Antitrust and Intellectual Property: A Brief Introduction

Intellectual Property and Competition Policy and Antitrust

Article Snapshot

Author(s)

Keith Hylton

Source

in Cambridge Handbook of Antitrust, Intellectual Property and High Tech, Roger D. Blair & D. Daniel Sokol eds., Cambridge University Press, 2017, pp. 81-91

Summary

This chapter explores the conflict between antitrust law and intellectual property (IP) rights. Antitrust law aims at limiting monopoly power, while IP rights tend to establish limited monopolies in ideas, but IP rights rarely confer the ability to raise prices without losing customers.

Policy Relevance

When IP rights and antitrust law appear to conflict, courts have trouble deciding which right should dominate.

Main Points

  • Superficially, antitrust and IP law conflict, because IP rights grant inventors limited monopolies, but antitrust law protects consumers from monopoly; however, in the long run, both IP rights and antitrust law are intended in increase the choices available to consumers.
     
  • When a monopolist controls the market, it harms welfare by raising prices and cutting output.
     
    • Antitrust law reduces the social loss to consumers from lower output.
       
    • Antitrust law reduces inequality; benefits are widely distributed to consumers rather than concentrated in the hands of the monopolist.
       
  • Patents allow the patent owner to limit output and cut prices; however, the patent is justified, on the theory that the good would not exist at all if the patent had not been granted.
     
  • Some argue that the law should limit the patent owner’s reward to the minimum amount necessary to encourage the patent owner to bring the good into existence; however, this view is static and backward-looking.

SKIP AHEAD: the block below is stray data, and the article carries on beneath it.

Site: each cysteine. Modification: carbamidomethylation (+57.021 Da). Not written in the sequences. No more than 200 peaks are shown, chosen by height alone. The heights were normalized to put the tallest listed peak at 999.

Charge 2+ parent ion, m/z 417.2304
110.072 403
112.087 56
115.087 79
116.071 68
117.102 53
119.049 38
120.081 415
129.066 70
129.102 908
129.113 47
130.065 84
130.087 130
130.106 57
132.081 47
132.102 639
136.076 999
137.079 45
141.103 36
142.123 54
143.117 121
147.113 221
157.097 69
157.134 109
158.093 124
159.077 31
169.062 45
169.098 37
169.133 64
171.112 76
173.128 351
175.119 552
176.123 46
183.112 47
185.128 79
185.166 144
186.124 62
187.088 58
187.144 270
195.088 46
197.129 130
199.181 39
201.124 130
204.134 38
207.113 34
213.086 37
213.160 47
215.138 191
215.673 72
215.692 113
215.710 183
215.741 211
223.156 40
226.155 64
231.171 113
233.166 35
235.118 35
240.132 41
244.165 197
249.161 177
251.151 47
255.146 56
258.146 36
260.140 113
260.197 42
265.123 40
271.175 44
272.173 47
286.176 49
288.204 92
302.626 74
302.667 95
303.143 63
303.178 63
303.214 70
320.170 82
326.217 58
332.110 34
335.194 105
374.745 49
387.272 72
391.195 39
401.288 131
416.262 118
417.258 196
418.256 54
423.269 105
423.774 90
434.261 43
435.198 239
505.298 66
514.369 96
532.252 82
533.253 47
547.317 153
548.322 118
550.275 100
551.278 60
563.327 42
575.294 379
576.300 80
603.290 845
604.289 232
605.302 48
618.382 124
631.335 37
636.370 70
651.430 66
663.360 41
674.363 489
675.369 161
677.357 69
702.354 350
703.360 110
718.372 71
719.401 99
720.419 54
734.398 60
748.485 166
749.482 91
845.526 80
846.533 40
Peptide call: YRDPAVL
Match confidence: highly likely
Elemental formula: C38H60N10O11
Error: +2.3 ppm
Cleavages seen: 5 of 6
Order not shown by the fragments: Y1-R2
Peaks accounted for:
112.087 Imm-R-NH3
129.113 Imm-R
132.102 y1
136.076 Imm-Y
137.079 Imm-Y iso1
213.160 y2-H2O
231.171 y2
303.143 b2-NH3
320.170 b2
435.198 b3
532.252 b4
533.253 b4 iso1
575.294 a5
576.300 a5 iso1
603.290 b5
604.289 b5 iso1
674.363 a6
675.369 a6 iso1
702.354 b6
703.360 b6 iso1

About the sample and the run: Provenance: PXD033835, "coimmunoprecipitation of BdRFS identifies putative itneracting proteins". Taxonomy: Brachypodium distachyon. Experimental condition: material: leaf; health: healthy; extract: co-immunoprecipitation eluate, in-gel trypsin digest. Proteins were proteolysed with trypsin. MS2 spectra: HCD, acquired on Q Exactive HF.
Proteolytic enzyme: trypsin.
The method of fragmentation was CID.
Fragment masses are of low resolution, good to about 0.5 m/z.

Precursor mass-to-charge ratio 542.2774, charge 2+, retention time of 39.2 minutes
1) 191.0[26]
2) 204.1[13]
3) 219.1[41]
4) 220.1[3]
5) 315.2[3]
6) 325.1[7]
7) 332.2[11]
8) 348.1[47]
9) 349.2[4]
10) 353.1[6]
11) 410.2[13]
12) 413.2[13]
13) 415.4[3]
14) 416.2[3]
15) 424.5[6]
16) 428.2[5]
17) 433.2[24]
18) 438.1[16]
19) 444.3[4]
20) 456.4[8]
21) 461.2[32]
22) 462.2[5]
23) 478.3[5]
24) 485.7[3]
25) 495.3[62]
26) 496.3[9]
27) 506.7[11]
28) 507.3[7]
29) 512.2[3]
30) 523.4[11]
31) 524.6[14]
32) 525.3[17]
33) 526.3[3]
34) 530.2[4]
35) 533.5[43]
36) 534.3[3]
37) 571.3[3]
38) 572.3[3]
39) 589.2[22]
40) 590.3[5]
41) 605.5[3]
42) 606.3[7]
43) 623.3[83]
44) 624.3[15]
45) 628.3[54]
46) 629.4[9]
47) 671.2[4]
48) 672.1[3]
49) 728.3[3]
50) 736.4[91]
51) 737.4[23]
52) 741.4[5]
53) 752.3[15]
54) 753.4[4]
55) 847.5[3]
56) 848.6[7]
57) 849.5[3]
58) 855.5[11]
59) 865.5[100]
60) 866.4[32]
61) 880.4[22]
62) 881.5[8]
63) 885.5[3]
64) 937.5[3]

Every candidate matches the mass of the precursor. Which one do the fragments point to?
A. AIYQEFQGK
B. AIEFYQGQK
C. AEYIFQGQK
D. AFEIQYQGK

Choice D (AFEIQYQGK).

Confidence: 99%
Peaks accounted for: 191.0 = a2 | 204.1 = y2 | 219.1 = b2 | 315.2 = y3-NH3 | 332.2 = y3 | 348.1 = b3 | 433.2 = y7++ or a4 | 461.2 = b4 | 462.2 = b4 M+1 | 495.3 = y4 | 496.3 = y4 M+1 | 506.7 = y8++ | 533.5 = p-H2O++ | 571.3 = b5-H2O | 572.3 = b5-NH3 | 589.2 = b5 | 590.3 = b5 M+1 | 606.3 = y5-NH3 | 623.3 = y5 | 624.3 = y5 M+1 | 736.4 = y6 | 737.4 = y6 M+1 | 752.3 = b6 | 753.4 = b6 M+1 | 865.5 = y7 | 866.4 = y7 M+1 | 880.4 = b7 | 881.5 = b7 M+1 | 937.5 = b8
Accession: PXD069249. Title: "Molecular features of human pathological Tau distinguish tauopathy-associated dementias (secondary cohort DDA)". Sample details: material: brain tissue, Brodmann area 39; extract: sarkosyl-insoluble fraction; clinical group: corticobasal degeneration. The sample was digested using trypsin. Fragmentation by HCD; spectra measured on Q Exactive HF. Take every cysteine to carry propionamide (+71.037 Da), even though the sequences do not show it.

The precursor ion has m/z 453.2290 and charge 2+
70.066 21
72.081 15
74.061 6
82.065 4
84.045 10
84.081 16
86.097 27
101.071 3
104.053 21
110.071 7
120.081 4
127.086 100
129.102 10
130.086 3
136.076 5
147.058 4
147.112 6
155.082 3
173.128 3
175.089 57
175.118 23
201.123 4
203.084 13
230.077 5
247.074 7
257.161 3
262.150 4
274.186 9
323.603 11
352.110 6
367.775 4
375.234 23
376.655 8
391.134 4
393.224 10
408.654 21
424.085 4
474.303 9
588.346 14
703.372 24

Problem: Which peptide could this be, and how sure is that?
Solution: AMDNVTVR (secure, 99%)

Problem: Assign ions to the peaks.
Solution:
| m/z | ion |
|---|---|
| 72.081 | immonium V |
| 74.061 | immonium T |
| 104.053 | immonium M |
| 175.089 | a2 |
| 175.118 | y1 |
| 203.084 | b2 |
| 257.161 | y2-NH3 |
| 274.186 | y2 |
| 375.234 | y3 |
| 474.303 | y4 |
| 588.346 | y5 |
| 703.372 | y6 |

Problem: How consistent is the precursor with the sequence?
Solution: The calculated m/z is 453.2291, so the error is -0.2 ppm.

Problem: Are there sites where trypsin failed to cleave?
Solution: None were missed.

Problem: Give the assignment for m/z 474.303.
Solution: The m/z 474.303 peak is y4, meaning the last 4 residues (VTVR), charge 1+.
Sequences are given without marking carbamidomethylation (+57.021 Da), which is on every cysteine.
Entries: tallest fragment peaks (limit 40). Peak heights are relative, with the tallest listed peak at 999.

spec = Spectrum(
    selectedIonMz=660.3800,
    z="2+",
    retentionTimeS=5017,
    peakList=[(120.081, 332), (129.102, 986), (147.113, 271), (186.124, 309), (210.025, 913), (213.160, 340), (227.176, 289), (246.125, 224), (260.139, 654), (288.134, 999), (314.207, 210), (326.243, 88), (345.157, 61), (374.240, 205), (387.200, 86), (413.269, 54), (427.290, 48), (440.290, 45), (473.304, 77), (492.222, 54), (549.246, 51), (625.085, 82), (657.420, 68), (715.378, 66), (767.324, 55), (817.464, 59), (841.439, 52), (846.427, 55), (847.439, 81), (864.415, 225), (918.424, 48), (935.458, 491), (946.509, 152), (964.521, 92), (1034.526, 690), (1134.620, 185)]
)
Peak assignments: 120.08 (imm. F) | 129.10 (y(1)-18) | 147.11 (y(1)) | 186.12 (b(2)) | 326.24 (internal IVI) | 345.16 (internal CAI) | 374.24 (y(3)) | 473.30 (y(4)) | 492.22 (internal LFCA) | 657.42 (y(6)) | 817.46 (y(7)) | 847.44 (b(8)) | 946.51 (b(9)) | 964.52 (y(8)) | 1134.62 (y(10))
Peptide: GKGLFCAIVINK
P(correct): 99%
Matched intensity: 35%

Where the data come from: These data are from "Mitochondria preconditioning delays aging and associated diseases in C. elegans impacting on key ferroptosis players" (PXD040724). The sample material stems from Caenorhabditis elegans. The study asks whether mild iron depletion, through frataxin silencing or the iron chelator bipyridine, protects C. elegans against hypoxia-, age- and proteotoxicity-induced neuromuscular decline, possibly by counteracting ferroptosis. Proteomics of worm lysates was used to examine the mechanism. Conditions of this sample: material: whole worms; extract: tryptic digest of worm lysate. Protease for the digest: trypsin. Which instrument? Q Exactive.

• Calculating the minimum amount would be difficult.
       
    • Any errors would discourage innovation in the future.
       
  • Market power is the power of a firm to raise prices without having to worry about competition; most patents do not give the patent holder the power to raise prices without losing consumers.
     
  • The Supreme Court rejects the idea that a patent automatically gives a patent holder market power; however, inconsistent with this rule, the Court also has ruled that a patent agreement cannot require payment of royalties after the patent expires.
     
  • Cases on “product hopping” involve firms that make a minor change to the formula for a patented product such as a drug, and patent the new formula just as the old patent is about to expire; one court has held that antitrust law prevents a drug company from switching from an old to a new formulation if the new formulation offers few additional benefits.
     
  • In effect, cases that bar “product hopping” give a firm that infringes a patent an way to invalidate the patent; some argue that infringers should be limited to arguing that the patent is invalid because the new formula is not novel and therefore not entitled to patent protection.
     
  • In recent cases, courts have rules that it violates antitrust law for a patent holder to settle an infringement case by paying the infringer to stay out of the market; such a settlement is allowed only if its procompetitive benefits outweigh its anticompetitive effects.
     

 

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